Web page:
Obama tells Democrats how to win midterms in first White House return in five years

The former president was on hand to commemorate the anniversary of the Affordable Care Act’s passage

Obama jokingly calls Biden 'vice president' on return to White House

Former president Barack Obama had a simple message for Democrats who worry about losing their majority in the 2022 midterm elections.

“We got a story to tell, just got to tell it,” he said in response to NBC News’ Peter Alexander.

The former president received a standing ovation as he returned to the White House for the first time since leaving the Oval Office in 2017 to commemorate the 12th anniversary of the passage of his signature health care law, the Affordable Care Act, which received the moniker Obamacare in the press.

Mr Obama has kept a mostly low profile but his return to the White House after not returning during Donald Trump’s presidency felt like a reunion from when Mr Obama occupied the White House in very similar political circumstances as President Joe Biden.

Mr Obama seemed to slide back into his familiar role easily.

“Thank you, Vice President Biden,” he said to laughs, a nod to how Mr Biden was his number two for eight years and his most forceful attack dog both on Capitol Hill and on the campaign trail. “That was a joke.”

The former president rattled off a series of his accomplishments during his time in the White House such as passing the American Recovery Act, repealing a ban on gay and lesbian Americans in the US military and saving the auto industry.

“But nothing made me prouder than providing better health care and more protections to millions of people across this country,” he said.

Mr Obama’s return to commemorate the health care law that Mr Biden called at the time of its signing in 2010 a “big f***ing deal,” something Mr Obama alluded to in his remarks, also highlighted how Mr Biden finds himself in a parallel position to his predecessor.

“To get the bill passed, we had to make compromises,” he said. “We didn’t get everything we wanted. That wasn’t a reason not to do it. If you can get millions of people health coverage and better protection, it is to quote a famous American, a ‘pretty big deal.’”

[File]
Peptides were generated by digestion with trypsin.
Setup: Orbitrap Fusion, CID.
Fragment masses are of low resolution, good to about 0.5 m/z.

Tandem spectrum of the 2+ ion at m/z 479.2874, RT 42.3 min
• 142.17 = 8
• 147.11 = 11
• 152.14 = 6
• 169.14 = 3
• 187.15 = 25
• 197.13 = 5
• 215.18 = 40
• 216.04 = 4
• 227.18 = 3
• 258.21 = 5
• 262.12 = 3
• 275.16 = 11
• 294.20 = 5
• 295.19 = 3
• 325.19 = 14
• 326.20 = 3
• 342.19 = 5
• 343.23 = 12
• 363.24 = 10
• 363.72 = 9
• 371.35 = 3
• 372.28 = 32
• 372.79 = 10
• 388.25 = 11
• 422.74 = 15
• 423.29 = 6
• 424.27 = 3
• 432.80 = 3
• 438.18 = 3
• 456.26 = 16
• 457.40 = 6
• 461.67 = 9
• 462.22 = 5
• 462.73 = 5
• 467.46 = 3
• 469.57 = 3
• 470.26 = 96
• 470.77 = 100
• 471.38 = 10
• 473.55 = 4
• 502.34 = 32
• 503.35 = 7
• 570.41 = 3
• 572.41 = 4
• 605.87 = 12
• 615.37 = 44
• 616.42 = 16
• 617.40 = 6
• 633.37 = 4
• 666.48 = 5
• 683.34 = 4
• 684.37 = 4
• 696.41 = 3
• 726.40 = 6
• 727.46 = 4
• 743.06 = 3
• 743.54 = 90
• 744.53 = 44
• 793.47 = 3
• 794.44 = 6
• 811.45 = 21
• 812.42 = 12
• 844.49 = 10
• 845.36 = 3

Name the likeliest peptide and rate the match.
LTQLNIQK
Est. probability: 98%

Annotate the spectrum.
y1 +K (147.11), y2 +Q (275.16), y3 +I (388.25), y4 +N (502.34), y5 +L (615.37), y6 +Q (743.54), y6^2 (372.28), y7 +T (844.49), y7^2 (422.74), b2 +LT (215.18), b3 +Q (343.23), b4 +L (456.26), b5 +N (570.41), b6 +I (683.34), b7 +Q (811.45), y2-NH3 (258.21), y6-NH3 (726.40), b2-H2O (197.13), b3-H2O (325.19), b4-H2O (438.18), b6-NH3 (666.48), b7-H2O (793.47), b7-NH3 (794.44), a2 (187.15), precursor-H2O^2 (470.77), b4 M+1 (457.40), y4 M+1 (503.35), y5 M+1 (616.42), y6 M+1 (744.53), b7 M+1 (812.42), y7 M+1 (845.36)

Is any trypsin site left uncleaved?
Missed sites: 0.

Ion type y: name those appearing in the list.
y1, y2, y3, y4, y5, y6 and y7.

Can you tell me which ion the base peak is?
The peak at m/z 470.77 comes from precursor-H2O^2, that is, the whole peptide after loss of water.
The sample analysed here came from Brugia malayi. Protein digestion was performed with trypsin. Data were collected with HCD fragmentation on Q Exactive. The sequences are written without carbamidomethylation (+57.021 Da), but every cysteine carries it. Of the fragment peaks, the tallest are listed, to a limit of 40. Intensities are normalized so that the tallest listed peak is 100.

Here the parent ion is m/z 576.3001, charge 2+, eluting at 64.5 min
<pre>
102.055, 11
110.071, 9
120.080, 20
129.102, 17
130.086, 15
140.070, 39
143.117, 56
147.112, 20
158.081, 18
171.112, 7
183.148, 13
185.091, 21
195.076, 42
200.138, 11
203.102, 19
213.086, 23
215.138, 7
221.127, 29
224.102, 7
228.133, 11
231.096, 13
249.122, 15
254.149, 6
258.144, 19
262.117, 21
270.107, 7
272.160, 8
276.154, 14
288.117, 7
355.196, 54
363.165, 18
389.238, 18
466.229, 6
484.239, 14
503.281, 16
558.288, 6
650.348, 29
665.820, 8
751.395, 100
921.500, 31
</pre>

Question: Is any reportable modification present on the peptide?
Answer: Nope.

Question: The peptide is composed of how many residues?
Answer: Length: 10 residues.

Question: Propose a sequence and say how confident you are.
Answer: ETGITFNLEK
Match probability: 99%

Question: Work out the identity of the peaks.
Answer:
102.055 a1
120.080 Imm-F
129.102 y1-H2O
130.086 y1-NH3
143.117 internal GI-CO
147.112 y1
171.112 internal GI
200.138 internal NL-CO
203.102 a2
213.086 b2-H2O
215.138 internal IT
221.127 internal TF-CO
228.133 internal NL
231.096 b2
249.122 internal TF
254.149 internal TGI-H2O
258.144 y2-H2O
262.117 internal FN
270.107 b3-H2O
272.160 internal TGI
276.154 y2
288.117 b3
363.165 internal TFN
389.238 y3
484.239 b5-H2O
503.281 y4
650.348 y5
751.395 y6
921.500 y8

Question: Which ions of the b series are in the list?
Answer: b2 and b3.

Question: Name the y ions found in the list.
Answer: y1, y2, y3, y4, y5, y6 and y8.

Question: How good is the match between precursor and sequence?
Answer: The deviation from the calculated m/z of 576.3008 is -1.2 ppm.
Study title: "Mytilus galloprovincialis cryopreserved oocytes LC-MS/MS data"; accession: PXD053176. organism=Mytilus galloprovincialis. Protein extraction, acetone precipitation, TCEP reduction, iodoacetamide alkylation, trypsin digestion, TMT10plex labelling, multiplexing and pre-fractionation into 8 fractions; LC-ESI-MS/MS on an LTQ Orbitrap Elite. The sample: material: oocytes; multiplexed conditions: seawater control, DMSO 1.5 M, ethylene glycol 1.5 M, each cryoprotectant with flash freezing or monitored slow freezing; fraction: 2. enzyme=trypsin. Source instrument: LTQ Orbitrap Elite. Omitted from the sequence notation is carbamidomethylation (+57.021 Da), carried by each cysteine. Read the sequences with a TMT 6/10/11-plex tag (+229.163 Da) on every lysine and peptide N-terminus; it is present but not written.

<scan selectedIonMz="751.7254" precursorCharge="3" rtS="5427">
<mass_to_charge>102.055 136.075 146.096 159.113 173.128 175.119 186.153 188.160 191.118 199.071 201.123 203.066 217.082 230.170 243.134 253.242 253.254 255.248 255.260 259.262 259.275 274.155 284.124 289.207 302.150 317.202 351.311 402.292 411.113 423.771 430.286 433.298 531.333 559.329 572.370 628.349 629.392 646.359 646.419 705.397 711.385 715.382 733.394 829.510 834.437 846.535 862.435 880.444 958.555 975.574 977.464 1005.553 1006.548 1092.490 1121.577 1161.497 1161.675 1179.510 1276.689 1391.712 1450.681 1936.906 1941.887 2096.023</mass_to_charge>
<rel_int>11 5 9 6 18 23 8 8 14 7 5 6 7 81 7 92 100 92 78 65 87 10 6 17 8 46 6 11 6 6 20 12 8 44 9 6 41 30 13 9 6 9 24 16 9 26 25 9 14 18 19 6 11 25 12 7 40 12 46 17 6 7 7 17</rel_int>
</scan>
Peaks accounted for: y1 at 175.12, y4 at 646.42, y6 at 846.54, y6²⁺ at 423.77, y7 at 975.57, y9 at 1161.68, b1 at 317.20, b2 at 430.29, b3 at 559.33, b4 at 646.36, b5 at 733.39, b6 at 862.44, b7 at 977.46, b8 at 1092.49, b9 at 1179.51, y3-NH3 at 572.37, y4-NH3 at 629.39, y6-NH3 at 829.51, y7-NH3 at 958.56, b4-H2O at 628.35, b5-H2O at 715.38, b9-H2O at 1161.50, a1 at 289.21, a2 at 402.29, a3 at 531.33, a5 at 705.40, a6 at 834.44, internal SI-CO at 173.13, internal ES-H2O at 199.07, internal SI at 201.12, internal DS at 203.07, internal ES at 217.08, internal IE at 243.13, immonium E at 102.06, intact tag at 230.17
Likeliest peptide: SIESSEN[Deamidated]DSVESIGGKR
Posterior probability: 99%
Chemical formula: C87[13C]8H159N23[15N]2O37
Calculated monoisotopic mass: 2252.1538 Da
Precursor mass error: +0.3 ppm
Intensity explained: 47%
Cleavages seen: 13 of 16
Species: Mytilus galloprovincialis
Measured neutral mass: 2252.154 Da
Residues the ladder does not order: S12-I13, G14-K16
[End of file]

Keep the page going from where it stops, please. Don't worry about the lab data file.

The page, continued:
Like Mr Biden, Mr Obama dealt with Republicans who rebuffed his attempts at negotiation on health care, which led to him having to negotiate with conservative Democrats in the Senate and Blue Dogs in the House.

Mr Biden has had to negotiate his signature Build Back Better initiative with moderate Democratic Senators Joe Manchin of West Virginia and Kyrsten Sinema of Arizona, as well as moderate House Democrats like Representatives Stephanie Murphy from Florida, who is retiring at the end of this year. Mr Biden has largely had to sidestep Republicans to try to pass his domestic agenda through reconciliation to avoid a GOP filibuster.

Indeed, before Mr Obama’s remarks, Vice President Kamala Harris – who at the time of Obamacare’s signing had yet to even a statewide race in California and was running for attorney general of the state – spoke about how the administration hoped to pass legislation to help Medicare negotiate drug prices. That legislation is part of Build Back Better and many Democrats in both chambers negotiated for hours with the White House before Mr Manchin effectively killed Build Back better in December.

Mr Biden also faces low approval ratings which imperil the Democratic majority, not unlike how Mr Obama’s approval ratings – which at the same time during his presidency were not as low as Mr Biden’s current ones – spelled bad news for Democrats.

Republicans largely ran on the unpopularity of Obamacare in the 2010 midterms, which led the GOP winning 63 seats in the House of Representatives, which Mr Obama famously called a “shellacking.” Mr Obama mentioned the political courage of House Speaker Nancy Pelosi, who lost the speakership in 2010 after many Democrats lost their races, and the late Senate Majority Leader Harry Reid, who died late last year.

“I intended to get healthcare passed even if it cost me re-election, which for a while looked like it might,” he said. “But for all of us, for Joe, for Harry, for Nancy Pelosi, for others, the ACA was an example of why you run for office in the first place.”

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